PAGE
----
The shame of Illinois. Daniel Dighton writes in the fall issue of the "Compiler": "In 1970, with an operating budget of $65 million, there were six adult prisons holding about 7,000 inmates in Illinois. There was optimism that a newfound emphasis on rehabilitation of the offender would control inmate population growth by cutting down on recidivism.
...Today there are more than 44,000 adult offenders housed at 26 prisons, nine work camps, three impact incarceration programs and 11 community correctional centers....The annual budget for corrections is over $1 billion."
"A simple 'get the state off our backs' position may look attractive when we are thinking about the sex lives of middle-class men," writes the University of Chicago's Martha Nussbaum in the New Republic (January 3). "But it is clearly inadequate to deal with the situation of women and other vulnerable groups. There is no consent where there is pervasive intimidation and hierarchy. When radical feminists say that rape and 'normal' intercourse cannot so easily be distinguished, they mean that a pervasive asymmetry of power makes it difficult for consent to be genuine. Just how this idea should be recognized by law is the difficult matter; but surely we should recognize that many instances in which there is no 'no' are not instances of genuine consent."
Consumer heaven. "How many other parts of Chicago, or in the country, offer such an array of shopping options all located within a few blocks of each other?" asks Mike Glasser, president of the Rogers Park Builders Group, in the group's fall-winter newsletter. "Other ethnically diverse communities usually have several blocks separating one ethnic community from another. But in East Rogers Park, the diversity is reflected almost storefront to storefront."
Least-credible press release.
A December 6 release from TeamCom states, "Earlier this year MP3 surpassed sex as the number-one term people searched for on the Internet."
New horizons in liberal guilt. "There are gross inequities in access to paper," according to a recent Worldwatch Institute report suggesting that global consumption of wood fiber for paper could be cut 50 percent. "The United States, with less than 5 percent of the world's population, consumes 30 percent of the world's paper." People in this country use 335 kilograms of paper per person per year; in Brazil they use 39, in India 4.
"Rents in the 1990s have continued to outpace the overall rate of inflation," according to a November Metropolitan Planning Council report, "For Rent: Housing Options in the Chicago Region," prepared by the University of Illinois at Chicago. "Between 1991-95, rents increased 15.4 percent compared to an 11.4 increase in the Consumer Price Index (CPI). Since 1995, we estimate rents have increased at a faster rate (about 19 percent compared to an 11 percent increase in the CPI). Between 1998 and 1999, rents increased by an average of 3.6 percent regionwide, compared with a 2.0 percent increase in the CPI." Nevertheless, Chicago had fewer households spending 30 percent or more of their income on rent in 1995 (210,500) than it did in 1987 (260,100).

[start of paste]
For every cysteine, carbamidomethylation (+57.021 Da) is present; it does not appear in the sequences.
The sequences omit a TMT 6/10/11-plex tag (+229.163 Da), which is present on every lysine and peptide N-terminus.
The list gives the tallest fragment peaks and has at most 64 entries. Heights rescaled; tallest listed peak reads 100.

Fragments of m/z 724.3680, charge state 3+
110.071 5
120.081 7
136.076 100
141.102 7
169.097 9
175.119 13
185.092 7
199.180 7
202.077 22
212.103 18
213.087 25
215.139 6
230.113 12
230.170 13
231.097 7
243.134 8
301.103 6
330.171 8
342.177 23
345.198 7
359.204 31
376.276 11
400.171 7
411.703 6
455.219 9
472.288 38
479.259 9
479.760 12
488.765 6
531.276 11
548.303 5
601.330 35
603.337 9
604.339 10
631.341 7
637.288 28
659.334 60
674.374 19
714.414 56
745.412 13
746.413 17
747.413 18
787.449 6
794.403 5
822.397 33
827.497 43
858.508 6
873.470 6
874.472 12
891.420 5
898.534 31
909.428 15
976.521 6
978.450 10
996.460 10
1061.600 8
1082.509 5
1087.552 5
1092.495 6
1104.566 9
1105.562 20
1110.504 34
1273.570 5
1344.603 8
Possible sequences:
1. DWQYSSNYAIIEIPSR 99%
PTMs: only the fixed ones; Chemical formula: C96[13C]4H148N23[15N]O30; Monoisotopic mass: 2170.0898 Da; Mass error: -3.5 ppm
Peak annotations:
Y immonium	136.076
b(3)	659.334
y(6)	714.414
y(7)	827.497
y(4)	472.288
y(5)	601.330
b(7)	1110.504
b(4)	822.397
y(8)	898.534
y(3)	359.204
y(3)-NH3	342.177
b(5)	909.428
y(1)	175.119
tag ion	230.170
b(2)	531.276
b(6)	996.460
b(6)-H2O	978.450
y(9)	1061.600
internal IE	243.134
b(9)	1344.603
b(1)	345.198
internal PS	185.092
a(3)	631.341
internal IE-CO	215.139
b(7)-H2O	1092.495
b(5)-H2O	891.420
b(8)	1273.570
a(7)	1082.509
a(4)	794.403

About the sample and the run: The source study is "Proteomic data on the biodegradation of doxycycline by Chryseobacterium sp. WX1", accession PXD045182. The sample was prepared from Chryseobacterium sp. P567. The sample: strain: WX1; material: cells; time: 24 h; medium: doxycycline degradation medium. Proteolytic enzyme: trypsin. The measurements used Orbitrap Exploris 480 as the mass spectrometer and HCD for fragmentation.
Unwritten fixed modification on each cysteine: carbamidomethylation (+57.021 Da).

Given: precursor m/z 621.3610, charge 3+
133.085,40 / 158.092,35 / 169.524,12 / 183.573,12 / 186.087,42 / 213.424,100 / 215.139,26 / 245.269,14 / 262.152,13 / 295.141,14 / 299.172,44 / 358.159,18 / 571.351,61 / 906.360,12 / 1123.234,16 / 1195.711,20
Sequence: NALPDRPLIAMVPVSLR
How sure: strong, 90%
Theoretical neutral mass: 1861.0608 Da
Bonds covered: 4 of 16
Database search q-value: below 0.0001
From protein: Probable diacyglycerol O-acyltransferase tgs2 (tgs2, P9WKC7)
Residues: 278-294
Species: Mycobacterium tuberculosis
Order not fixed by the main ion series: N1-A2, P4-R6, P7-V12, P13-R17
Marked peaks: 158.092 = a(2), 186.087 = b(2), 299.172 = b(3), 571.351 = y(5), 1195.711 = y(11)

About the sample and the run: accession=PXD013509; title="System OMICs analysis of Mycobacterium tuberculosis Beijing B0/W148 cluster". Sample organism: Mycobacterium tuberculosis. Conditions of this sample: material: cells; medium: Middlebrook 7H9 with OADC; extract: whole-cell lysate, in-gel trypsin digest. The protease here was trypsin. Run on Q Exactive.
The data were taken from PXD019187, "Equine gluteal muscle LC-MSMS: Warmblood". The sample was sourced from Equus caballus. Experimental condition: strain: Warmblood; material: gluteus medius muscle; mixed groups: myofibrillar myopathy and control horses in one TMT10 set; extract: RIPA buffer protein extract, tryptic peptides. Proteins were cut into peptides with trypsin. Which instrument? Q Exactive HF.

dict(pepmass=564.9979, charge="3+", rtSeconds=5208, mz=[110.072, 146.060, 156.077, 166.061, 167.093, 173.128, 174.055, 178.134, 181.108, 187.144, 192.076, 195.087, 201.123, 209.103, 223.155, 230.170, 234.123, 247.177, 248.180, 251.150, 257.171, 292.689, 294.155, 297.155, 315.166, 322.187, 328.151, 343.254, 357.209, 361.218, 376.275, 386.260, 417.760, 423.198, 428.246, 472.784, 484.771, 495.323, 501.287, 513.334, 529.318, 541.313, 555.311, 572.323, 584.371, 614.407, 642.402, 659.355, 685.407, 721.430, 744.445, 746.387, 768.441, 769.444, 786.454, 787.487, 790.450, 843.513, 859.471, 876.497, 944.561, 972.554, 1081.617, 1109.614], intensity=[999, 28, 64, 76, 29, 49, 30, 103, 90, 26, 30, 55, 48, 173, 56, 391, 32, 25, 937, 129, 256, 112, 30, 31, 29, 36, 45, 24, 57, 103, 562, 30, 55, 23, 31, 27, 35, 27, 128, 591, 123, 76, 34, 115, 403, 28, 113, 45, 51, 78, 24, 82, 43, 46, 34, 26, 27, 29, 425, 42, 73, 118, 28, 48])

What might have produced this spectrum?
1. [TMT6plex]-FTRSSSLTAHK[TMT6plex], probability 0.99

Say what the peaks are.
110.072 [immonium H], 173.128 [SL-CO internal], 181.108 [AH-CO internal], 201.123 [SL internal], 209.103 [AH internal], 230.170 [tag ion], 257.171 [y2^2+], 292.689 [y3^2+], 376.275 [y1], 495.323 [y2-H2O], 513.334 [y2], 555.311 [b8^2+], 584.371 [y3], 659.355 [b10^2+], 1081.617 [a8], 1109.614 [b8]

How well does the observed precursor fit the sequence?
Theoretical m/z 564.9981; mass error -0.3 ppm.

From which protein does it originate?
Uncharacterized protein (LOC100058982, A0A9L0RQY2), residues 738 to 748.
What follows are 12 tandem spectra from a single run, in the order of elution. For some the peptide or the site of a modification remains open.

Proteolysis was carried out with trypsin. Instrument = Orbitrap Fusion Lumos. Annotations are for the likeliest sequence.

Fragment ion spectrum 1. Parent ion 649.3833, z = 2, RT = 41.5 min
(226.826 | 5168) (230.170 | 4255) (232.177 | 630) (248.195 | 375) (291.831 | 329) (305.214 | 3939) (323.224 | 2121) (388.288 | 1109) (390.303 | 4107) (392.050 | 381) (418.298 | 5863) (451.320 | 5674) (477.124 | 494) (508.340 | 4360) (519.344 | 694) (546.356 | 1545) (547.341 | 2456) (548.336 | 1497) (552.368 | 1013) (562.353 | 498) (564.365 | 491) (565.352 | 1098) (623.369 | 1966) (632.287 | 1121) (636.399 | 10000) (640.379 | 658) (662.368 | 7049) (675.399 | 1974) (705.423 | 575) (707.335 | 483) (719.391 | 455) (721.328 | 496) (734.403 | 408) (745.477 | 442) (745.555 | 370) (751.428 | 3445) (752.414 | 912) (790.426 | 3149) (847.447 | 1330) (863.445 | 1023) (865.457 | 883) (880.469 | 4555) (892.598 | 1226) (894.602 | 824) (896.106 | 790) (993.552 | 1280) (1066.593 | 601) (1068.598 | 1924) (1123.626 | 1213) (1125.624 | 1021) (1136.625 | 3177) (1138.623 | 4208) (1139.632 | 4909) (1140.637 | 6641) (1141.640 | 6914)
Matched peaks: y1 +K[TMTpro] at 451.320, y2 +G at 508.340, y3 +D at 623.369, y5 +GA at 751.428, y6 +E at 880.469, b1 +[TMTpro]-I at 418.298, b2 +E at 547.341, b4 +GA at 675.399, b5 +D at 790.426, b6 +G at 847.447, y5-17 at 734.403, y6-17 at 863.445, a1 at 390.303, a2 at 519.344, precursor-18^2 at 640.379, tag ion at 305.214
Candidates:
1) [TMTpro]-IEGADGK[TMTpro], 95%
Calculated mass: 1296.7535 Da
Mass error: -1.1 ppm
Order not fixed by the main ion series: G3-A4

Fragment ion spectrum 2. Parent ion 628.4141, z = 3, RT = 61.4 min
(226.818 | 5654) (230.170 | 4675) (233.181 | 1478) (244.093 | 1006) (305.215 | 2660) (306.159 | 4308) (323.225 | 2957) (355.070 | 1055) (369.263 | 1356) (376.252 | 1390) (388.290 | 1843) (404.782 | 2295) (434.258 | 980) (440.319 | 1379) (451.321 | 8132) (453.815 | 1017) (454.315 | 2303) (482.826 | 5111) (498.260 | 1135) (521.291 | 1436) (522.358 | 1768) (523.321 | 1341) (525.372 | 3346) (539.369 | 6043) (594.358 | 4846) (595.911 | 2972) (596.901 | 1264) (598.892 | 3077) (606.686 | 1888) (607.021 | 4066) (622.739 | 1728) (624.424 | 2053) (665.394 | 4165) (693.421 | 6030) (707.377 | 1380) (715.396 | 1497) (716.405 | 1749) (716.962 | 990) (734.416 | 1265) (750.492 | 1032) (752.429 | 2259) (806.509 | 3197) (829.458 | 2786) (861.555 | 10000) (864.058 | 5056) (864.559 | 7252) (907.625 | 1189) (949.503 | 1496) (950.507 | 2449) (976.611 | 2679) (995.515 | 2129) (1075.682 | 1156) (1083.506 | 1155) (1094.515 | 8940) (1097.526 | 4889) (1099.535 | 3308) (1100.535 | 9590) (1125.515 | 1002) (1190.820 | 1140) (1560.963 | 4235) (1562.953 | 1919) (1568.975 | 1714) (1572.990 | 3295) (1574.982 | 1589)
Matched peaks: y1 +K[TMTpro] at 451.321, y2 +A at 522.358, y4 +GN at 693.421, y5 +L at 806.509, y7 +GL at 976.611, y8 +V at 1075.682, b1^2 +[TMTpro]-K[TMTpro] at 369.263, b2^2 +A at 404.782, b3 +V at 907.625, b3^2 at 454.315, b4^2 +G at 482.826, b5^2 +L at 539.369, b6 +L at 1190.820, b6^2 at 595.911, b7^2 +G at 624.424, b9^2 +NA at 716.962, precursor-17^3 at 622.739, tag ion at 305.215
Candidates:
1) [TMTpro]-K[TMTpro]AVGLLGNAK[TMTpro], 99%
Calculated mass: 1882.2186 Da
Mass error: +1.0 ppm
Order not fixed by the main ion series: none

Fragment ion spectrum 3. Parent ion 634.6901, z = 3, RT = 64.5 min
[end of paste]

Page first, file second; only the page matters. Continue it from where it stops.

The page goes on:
Things fundamentalists don't want to know. "Students can have God and the Ten Commandments back into the classroom, and there's nothing the ACLU can do about it," says Janet Folger, director of the Center for Reclaiming America, in a recent press release touting the center's campaign kit, which includes Ten Commandments book covers and a "Yes, I Believe in God" bracelet. Folger may not realize it, but she agrees with civil libertarians on this one. The Constitution protects students' rights to express their beliefs in God, Krishna, or L. Ron Hubbard, but it doesn't allow teachers and administrators to use their government-backed authority over students to evangelize for anyone's religious beliefs. As the ACLU put it in a 1998 news release: "Individual students may bring religious books to school, wear religious symbols, say grace in the cafeteria and plead (privately) for divine help before tests. Students may perform personal religious rituals during school hours as long as they do not infringe on the rights of others or disrupt school activities. They can also discuss religion with their peers and distribute religious literature as long as they don't harass other students."